Closing of CRS Ceremony Kickstarts the Launch of zkLogin

Over 100 participants contributed to the success of the ceremony

Closing of CRS Ceremony Kickstarts the Launch of zkLogin

Last week, the Sui Foundation successfully hosted the zkLogin ceremony, an important step towards the release of Sui’s new authentication primitive on Mainnet. zkLogin allows users to generate a wallet address from their Web2 credentials, such as Google or Twitch, using OAuth. To preserve the privacy of the OAuth artifacts, a zero-knowledge proof of possession is provided to verify that in fact the user has been authorized without revealing the artifact itself.

zkLogin employs the Groth16 zkSNARK construction to instantiate the zero-knowledge proofs, and in order to achieve greater efficiencies, Groth16 needs a computation-specific Common Reference String (CRS) setup by a trusted party. As zkLogin is expected to ensure the safe-keeping of high value transactions and the integrity of critical smart contracts, the security of the system can’t rely on the honesty of a single entity. Instead, to generate the CRS for the zkLogin circuit, Sui must run a protocol which bases its security on the assumed honesty of a small fraction of a large number of parties. The zkLogin ceremony was the process by which these parties created the necessary CRS.

What was the ceremony?

The Sui zkLogin ceremony was essentially a cryptographic multi-party computation (MPC) performed by a diverse group of participants to generate this CRS and follows the MPC protocol MMORPG described by Bowe, Gabizon and Miers. The protocol roughly proceeds in 2 phases. The first phase results in a series of powers of a secret quantity τ in the exponent of an elliptic curve element g, that is, of the form g, gτ, gτ2,...,gτn. Since this phase is circuit-agnostic, we adopted the result of the existing community contributed perpetual powers of tau. Our ceremony was the second phase, which is specific to the zkLogin circuit.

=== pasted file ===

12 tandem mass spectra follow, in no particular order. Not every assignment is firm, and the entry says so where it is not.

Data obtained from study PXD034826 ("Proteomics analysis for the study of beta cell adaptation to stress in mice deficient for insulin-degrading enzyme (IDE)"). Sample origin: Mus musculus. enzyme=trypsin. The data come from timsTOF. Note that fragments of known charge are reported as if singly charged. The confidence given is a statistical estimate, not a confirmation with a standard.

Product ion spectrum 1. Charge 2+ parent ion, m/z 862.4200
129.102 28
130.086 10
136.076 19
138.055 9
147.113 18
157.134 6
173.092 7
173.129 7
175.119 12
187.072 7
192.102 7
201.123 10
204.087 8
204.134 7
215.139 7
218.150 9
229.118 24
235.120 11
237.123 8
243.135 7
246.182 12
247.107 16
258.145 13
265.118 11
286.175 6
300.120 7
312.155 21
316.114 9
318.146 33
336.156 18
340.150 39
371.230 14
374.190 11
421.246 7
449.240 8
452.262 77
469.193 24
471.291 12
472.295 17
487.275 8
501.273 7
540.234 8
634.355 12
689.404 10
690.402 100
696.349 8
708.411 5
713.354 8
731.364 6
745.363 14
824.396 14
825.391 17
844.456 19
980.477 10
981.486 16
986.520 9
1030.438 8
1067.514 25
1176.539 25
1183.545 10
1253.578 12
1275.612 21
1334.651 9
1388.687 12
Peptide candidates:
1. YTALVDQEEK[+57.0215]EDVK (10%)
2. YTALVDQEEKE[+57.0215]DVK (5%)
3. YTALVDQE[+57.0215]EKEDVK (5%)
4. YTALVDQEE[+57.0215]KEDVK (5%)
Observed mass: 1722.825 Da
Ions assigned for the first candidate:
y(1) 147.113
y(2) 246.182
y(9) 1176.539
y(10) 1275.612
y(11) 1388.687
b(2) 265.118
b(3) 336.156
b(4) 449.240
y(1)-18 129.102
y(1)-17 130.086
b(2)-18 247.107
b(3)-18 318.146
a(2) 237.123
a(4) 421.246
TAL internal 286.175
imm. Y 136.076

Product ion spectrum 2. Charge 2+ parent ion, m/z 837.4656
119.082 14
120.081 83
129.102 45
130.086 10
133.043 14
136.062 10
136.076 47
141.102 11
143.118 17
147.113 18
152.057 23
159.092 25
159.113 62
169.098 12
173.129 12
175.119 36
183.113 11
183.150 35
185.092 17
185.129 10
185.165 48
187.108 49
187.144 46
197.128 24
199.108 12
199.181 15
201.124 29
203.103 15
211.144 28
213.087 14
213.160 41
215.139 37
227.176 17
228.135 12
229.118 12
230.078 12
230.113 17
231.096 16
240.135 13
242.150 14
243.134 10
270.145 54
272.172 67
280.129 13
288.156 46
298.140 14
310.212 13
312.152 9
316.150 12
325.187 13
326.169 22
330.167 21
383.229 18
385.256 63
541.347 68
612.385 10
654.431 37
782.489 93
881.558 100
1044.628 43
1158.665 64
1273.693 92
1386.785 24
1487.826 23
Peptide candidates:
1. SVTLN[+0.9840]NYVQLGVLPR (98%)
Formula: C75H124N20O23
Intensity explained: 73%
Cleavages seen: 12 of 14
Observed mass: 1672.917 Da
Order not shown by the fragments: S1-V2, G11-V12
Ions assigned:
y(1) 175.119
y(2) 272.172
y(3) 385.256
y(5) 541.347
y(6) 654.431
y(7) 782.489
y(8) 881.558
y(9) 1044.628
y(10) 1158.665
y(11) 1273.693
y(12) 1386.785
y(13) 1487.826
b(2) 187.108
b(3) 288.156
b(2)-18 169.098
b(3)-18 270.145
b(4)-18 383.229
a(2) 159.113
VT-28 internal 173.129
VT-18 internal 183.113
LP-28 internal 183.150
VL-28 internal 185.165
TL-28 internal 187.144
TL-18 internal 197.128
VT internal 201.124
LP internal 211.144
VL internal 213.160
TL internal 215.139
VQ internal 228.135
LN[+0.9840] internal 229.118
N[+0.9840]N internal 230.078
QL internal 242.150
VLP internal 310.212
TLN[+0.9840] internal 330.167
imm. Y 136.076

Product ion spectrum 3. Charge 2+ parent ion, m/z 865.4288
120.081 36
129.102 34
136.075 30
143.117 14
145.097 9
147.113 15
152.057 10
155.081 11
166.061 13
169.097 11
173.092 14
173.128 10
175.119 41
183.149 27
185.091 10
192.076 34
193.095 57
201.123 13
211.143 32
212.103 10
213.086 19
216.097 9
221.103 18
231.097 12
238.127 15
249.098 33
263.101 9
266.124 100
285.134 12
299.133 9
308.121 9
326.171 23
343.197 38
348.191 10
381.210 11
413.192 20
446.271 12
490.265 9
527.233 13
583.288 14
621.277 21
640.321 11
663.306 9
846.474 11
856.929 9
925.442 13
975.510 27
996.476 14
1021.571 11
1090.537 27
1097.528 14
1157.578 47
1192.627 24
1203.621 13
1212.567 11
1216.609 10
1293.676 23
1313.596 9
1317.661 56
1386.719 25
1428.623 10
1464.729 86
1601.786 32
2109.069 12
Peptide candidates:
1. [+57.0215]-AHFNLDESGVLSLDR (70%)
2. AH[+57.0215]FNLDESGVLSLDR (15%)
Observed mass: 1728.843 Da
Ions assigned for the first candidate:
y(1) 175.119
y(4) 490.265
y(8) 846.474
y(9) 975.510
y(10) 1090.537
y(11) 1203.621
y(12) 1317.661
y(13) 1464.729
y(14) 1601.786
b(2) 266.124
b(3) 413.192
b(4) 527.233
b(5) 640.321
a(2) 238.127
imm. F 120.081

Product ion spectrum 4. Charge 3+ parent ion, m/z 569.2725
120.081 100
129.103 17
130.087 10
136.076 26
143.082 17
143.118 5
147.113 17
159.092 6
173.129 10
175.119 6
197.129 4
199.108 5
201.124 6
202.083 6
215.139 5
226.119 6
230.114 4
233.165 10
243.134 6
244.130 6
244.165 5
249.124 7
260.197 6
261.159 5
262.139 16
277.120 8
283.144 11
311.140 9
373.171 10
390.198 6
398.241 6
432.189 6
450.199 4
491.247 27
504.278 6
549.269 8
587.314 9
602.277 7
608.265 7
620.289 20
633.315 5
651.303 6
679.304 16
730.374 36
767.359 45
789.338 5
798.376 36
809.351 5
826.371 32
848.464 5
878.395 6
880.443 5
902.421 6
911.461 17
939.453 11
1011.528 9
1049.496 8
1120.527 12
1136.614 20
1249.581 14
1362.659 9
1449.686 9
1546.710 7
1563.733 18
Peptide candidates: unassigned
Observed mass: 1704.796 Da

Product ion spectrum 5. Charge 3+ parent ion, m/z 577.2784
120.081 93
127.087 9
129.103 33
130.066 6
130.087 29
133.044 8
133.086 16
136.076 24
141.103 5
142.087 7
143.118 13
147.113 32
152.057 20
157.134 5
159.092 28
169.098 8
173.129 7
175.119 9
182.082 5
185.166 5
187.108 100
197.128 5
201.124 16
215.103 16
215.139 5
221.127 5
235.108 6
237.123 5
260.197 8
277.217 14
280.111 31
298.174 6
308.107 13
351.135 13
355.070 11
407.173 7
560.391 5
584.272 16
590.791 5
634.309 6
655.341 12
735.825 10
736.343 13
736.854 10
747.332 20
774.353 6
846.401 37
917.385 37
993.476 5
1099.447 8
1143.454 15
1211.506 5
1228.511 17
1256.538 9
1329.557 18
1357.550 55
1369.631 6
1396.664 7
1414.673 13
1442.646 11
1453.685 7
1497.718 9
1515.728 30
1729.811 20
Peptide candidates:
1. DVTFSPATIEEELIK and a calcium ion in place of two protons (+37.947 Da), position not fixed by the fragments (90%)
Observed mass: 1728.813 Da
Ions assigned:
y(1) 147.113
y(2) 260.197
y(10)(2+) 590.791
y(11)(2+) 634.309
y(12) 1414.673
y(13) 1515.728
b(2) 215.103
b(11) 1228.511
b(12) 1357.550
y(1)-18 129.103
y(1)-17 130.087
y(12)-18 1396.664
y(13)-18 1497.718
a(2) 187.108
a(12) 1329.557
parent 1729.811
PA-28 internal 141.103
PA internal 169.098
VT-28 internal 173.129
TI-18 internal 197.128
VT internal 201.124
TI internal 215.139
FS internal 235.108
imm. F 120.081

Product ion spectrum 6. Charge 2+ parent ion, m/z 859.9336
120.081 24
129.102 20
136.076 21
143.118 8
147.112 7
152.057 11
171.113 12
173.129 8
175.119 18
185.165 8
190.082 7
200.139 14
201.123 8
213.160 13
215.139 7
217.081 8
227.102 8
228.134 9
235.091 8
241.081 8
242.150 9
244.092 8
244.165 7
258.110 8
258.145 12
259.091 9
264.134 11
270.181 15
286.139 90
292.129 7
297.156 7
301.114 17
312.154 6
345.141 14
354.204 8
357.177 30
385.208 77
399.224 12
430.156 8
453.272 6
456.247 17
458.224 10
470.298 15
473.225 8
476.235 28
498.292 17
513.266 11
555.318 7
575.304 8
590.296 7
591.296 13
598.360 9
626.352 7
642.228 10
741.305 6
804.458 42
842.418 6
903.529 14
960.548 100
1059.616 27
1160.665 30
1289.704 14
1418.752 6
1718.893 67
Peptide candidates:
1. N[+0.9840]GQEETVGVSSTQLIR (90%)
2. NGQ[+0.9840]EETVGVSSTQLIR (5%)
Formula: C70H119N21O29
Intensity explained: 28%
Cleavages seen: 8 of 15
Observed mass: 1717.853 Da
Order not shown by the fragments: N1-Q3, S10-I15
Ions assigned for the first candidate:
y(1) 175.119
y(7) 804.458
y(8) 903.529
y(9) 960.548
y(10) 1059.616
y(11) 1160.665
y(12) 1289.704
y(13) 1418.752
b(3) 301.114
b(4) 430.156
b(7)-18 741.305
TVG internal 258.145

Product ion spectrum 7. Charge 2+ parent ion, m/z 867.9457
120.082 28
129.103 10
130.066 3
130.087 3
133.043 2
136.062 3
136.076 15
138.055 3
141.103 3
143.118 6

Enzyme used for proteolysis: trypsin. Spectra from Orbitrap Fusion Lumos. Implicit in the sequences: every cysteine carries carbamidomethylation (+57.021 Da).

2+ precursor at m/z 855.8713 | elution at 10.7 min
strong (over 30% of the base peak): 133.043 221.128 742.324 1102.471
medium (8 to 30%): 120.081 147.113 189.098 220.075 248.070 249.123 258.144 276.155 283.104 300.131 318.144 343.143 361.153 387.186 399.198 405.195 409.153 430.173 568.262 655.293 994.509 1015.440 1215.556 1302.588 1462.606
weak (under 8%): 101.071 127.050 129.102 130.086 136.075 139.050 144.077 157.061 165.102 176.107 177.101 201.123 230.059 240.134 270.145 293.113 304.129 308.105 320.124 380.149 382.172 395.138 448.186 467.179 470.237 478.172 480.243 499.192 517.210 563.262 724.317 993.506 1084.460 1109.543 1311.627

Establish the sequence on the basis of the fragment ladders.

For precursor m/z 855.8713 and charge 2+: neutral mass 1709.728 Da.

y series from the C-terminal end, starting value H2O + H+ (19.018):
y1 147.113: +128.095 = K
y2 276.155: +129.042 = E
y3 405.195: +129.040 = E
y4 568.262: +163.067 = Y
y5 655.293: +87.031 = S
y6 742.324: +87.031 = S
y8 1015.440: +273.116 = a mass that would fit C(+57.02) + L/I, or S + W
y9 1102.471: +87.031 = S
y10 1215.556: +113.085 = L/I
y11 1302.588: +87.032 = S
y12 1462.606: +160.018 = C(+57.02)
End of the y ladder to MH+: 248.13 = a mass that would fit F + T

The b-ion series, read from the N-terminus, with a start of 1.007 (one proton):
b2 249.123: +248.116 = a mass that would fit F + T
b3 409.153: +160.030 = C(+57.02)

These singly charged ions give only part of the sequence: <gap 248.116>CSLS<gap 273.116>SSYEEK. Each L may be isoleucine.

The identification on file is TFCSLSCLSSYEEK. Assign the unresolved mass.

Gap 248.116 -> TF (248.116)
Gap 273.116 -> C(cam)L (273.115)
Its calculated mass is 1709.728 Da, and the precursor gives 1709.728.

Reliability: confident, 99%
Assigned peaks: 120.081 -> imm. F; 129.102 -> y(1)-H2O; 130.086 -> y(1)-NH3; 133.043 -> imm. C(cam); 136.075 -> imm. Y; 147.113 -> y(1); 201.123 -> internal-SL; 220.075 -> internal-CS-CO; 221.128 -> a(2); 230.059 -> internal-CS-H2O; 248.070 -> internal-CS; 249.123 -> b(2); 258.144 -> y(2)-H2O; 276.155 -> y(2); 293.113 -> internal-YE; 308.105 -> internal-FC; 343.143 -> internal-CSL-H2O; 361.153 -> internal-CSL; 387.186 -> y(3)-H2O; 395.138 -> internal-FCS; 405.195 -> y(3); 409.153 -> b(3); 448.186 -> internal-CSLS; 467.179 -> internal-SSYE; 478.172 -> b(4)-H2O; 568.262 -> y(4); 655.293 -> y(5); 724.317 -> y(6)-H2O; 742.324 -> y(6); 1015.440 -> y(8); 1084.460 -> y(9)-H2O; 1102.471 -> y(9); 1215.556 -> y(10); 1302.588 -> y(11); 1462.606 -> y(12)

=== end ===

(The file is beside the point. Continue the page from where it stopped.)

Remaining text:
The MMORPG protocol allows an indefinite number of parties to participate in sequence, without the need of any prior synchronization or ordering. Each party needs to download the output of the previous party, generate randomness of its own, and then layer it on top of the received result, producing its own contribution, which is then relayed to the next party. The protocol guarantees security, if at least one of the participants follows the protocol faithfully, generates strong randomness and discards it reliably.

How was the ceremony performed?

Invitations were sent to 100+ people with diverse backgrounds and affiliations: Sui validators, cryptographers, Web3 experts, world-renowned academics, and business leaders. The ceremony was planned for September 12-15 (later extended to September 18). Participants could join when they wanted with no fixed slots or appointments.

Since the MPC is sequential, each contributor had to wait until the previous contributor finished in order to receive the previous contribution, follow the MPC steps, and produce their own contribution. Due to this structure, participants waited in a queue while those who joined before them finished. To authenticate participants, each participant received a unique activation code. The activation code was the secret key of a signing key pair, which had a dual purpose: it allowed the coordination server to associate the participant’s email with the contribution, and it verified the contribution with the corresponding public key.